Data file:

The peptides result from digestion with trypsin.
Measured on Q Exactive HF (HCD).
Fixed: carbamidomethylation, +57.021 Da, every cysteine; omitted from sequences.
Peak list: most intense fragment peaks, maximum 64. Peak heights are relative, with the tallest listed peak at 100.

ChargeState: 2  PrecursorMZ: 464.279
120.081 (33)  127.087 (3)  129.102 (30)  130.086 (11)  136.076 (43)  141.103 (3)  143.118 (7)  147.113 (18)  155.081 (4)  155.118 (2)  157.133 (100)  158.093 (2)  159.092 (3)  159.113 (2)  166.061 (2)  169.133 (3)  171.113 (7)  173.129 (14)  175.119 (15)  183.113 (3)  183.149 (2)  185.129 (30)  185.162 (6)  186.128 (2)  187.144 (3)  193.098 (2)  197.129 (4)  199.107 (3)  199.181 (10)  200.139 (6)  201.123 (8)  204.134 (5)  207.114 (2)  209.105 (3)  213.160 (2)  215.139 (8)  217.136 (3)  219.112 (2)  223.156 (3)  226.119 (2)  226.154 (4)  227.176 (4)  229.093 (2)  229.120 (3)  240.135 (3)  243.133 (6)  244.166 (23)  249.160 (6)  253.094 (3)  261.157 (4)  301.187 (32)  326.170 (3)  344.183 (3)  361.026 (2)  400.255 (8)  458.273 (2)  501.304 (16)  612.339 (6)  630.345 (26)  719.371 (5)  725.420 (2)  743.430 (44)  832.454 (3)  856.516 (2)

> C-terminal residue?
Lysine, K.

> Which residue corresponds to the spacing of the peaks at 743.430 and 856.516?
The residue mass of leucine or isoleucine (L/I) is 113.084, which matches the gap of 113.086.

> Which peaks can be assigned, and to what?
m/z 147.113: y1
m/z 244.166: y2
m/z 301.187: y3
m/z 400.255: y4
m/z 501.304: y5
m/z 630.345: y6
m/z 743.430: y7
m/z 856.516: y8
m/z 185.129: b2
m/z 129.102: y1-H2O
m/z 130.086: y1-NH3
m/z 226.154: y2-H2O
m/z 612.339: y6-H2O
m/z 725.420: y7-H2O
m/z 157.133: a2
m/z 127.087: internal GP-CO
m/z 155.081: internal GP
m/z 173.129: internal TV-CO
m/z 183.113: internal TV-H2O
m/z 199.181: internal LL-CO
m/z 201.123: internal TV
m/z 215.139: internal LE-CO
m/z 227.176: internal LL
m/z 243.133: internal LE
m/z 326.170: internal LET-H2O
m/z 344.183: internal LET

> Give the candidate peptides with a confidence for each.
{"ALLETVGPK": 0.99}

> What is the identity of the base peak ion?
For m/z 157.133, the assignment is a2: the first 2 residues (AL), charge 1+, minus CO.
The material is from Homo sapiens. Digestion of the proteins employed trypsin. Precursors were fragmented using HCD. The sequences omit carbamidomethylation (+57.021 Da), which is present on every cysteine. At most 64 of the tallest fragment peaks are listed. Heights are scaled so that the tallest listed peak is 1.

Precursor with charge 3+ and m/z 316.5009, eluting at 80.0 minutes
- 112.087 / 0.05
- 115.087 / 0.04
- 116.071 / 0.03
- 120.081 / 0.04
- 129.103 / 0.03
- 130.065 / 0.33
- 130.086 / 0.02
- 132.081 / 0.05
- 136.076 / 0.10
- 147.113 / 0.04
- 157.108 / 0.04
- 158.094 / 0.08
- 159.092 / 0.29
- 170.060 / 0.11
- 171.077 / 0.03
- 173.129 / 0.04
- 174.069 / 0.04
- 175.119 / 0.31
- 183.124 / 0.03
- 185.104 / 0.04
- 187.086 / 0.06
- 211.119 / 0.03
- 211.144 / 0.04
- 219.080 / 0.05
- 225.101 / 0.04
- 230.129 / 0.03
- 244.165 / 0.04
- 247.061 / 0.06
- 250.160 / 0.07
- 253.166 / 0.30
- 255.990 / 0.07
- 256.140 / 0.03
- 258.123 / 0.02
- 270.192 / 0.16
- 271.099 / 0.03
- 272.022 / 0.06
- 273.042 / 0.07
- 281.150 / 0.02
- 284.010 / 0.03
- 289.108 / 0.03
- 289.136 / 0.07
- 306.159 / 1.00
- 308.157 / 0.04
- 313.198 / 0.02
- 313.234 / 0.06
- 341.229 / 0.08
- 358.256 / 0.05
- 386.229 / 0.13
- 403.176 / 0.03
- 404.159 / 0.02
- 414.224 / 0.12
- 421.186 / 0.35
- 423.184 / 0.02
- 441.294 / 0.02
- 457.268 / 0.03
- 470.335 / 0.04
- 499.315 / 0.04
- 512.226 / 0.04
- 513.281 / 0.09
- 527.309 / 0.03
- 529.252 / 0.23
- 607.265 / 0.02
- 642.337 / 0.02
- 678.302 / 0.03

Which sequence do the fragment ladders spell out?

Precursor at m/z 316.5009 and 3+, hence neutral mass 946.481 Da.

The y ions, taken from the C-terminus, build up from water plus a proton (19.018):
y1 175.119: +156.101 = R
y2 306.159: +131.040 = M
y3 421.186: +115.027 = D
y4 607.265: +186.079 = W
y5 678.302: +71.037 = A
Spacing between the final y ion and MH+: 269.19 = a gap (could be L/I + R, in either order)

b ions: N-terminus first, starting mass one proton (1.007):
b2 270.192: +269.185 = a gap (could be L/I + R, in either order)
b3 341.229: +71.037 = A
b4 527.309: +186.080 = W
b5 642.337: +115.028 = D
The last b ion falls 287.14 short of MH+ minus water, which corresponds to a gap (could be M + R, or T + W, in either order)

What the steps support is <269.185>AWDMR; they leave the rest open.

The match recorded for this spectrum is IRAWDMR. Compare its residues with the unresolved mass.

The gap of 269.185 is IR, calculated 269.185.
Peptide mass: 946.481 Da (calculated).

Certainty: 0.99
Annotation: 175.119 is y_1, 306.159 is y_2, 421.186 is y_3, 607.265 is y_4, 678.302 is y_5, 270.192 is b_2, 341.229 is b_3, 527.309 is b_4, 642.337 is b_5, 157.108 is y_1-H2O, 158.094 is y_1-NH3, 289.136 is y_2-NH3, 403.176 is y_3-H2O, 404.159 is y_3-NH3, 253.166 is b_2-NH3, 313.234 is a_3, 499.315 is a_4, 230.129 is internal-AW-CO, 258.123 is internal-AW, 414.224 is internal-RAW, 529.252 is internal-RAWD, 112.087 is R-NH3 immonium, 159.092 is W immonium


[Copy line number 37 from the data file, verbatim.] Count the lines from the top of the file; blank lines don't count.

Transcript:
m/z 344.183: internal LET